The Declining Mennonite Farming Community, Biological Insect Control and More Bits & Pieces

Learn about the declining mennonite farming community, biological insect control, the benefits of houseplants and more in this Bits & Pieces.


| March/April 1985



Fire ant

The boll weevil may finally have met its biological match, ironically in the form of another infamous pest, the fire ant.


PHOTO: FOTOLIA/

The Declining Mennonite Farming Community

The Mennonite community has a long-standing reputation for producing frugal and successful farmers, but not even the Mennonites have been able to escape the economic problems that beset the American farmer. So, at a special assembly in Mt. Pleasant, Pa., 130 Mennonite farmers formed a national organization to help other farming community members combat the accumulating debts that are driving established growers into bankruptcy and young people away from the farm.

In 1963, 38 percent of the North American male members of the Mennonite church farmed. Only 19 percent of the men farm now, and most of those individuals find themselves in situations similar to those of American farmers at large, who now account for only 30 percent of the American male population. That even such careful husbanders as these should find themselves in trouble underscores the seriousness of the decline in American agriculture.

Biological Insect Control: Fighting Fire With Fire

Biological controls have come into their own lately. Scientists at the USDA Insect Research Laboratory in Missouri have begun a release program involving two species of European weevil, which they hope will help control the musk thistle, a multimillion-dollar-a-year crop pest.

And that other weevil, the boll weevil, may finally have met its biological match, ironically in the form of another infamous pest, the fire ant. Researchers found that unsprayed cotton fields in East Texas with high infestations of fire ants reported no economic loss from boll weevils over the 11-year period from 1971 to 1982. On the other hand, fields from which the ants had been eradicated with Mirex in 1974 showed 90 percent cotton-bud damage when surveyed in August. While no one is recommending that fire ants be introduced into fields where they are not already prevalent, the research suggests that for some farmers, fire ants may be a problem worth living with.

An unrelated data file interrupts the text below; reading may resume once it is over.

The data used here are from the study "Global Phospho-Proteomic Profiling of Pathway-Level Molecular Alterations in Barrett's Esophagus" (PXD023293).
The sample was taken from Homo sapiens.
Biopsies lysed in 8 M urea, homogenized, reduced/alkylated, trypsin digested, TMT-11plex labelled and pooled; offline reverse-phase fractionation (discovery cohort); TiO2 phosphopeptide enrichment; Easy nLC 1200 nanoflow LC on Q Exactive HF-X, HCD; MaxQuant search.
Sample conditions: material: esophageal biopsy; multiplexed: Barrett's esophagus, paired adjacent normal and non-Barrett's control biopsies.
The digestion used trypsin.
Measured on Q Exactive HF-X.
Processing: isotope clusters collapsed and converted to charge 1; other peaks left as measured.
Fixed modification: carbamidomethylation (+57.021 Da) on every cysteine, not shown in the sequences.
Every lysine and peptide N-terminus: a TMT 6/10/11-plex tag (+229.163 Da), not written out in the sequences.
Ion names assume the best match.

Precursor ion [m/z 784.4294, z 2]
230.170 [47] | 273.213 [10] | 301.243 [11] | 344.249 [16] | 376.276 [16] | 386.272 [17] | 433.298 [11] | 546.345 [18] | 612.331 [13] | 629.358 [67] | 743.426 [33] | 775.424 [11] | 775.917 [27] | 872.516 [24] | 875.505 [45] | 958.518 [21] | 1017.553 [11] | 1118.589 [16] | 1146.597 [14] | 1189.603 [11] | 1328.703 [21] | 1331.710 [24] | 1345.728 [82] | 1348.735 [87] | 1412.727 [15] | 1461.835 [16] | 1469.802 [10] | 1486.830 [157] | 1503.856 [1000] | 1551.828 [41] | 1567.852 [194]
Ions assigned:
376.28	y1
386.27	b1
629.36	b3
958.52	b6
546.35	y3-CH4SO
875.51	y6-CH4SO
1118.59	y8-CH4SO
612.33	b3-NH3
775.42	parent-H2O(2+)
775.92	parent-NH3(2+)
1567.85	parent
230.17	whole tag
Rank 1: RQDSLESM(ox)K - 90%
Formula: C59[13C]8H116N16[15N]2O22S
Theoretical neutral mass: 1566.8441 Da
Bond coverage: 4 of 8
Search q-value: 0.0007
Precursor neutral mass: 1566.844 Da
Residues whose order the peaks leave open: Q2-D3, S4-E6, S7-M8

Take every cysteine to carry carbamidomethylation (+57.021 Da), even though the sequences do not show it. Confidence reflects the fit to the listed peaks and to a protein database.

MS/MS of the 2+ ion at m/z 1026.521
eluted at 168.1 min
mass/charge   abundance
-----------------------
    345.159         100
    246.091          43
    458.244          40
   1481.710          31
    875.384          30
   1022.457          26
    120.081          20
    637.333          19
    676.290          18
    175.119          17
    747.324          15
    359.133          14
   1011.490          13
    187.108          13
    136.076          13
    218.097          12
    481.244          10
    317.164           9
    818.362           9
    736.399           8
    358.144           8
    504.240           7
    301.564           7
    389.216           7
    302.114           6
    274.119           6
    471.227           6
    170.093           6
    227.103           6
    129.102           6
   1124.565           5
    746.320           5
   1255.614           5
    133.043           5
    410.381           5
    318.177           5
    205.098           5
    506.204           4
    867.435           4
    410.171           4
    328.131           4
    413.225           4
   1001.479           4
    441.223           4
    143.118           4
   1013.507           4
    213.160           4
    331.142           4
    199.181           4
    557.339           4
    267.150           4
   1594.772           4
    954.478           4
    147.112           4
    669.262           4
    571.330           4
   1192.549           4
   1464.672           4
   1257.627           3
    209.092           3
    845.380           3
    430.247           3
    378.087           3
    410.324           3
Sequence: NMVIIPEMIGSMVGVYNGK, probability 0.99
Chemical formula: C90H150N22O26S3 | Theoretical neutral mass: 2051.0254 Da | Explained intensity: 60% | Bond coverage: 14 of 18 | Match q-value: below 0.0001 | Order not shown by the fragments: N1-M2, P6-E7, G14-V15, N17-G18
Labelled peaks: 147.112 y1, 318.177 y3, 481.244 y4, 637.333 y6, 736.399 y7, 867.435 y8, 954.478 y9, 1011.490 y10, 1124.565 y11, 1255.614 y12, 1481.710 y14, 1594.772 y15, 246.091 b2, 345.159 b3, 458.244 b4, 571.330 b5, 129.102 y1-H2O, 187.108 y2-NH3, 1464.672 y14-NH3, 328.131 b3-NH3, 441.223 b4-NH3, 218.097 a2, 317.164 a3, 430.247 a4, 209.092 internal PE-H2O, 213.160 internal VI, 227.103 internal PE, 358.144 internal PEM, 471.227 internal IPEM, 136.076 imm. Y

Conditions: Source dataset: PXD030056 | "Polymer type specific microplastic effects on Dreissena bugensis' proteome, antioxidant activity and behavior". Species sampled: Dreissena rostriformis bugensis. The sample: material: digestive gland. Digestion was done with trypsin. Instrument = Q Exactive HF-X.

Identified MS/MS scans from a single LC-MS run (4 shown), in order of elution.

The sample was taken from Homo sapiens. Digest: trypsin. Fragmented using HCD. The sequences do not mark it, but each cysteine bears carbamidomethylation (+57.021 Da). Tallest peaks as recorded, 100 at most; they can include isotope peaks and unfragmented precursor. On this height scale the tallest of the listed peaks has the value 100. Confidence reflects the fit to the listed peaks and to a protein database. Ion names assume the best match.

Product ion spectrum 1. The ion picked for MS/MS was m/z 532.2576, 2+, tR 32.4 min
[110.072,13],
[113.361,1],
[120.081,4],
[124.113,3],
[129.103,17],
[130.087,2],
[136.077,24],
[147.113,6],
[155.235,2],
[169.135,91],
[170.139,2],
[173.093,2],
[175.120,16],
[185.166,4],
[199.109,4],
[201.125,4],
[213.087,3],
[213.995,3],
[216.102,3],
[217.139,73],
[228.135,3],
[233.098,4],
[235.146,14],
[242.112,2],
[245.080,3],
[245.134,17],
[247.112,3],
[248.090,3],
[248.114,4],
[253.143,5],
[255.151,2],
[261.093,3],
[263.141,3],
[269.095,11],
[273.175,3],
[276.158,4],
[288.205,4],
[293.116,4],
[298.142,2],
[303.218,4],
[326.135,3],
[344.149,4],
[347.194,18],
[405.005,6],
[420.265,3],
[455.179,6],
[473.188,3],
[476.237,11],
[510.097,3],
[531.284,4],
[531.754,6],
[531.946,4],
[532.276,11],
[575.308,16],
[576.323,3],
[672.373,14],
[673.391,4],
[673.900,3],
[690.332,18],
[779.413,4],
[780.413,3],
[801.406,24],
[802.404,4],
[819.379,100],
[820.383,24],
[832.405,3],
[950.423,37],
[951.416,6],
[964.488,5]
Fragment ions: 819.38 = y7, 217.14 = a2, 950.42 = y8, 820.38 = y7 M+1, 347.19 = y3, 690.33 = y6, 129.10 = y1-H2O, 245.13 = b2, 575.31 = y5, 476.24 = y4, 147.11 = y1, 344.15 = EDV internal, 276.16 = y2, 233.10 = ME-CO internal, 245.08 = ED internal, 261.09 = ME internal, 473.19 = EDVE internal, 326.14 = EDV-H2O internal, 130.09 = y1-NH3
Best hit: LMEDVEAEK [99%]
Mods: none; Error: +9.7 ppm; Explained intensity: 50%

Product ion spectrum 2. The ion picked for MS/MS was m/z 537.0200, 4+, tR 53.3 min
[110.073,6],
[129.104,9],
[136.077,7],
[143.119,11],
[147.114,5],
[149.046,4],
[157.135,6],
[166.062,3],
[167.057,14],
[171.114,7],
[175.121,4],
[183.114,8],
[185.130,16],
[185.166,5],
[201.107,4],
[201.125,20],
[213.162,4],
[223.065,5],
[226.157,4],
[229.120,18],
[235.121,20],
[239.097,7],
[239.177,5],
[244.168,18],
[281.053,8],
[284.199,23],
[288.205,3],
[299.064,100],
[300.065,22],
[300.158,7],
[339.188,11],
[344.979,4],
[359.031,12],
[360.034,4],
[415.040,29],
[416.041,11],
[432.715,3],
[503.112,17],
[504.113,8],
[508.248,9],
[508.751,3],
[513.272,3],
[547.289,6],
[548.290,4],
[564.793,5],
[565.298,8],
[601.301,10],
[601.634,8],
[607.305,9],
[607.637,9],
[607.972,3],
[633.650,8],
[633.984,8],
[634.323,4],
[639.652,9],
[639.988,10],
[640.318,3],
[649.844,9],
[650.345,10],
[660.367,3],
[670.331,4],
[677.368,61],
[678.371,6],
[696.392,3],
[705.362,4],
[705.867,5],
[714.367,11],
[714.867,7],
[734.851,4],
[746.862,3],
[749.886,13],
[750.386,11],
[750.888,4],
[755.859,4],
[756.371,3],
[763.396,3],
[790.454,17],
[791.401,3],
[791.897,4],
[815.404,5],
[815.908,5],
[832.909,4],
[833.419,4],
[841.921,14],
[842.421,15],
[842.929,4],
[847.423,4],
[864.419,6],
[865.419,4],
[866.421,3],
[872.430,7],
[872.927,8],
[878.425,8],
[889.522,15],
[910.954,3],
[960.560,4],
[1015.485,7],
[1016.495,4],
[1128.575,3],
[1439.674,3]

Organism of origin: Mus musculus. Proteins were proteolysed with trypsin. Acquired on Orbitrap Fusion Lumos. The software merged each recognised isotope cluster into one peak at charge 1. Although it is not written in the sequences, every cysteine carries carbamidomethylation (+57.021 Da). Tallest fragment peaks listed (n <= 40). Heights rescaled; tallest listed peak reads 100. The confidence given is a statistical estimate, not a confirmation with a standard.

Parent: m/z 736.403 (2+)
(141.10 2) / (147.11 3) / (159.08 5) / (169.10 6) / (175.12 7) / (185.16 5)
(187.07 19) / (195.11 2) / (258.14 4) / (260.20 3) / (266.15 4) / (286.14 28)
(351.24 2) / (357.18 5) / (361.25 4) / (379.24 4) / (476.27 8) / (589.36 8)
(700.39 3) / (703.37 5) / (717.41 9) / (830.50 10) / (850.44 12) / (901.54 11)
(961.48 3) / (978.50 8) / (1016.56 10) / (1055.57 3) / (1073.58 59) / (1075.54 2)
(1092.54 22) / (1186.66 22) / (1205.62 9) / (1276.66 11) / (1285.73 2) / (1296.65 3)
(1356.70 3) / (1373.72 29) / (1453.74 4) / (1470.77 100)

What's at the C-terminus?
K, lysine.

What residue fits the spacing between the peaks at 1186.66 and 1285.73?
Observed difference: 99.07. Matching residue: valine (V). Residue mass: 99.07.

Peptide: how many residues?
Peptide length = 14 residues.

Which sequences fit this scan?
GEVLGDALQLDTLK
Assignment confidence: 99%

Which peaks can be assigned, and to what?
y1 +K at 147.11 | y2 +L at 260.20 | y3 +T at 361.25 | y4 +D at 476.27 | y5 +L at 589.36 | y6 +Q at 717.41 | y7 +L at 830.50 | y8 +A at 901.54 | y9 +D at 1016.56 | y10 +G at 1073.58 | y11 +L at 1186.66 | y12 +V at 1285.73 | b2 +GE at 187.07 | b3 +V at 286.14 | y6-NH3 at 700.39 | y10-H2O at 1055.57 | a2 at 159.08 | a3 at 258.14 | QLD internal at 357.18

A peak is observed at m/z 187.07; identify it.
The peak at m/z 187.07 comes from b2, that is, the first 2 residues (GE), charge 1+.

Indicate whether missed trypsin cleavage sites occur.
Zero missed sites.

Benefits of Houseplants

People typically buy indoor plants on the basis of two characteristics: The plants' aesthetic value and their ability to survive neglect. But scientists at NASA point out another attraction — the plants' ability to reduce concentrations of poisonous chemicals in the air.

The scientists subjected a variety of household plants to formaldehyde-laden air and monitored the results. Spider plants came out on top: One plant reduced formaldehyde pollution by one-seventieth in an 1800-square-foot home. Add 69 more plants, and presumably such a home can be guaranteed formaldehyde-free. Other plants and their ability to clean the air of other chemicals are now being tested.

bob reinlie
9/26/2008 8:27:55 AM

I have a no-cost, no-chemical method for eliminating fire ants. If you have multiple ants piles, take a scoop of pile A and put it on pile B. Take a scoop of pile B and put it on pile A. The mixing of the two piles causes a war between the "two sects", causing a complete annihilation of both piles. At least, the next day, both piles are void of any ants and I don't see any evidence that they are just moving to a new neighborhood. No expense and very little time!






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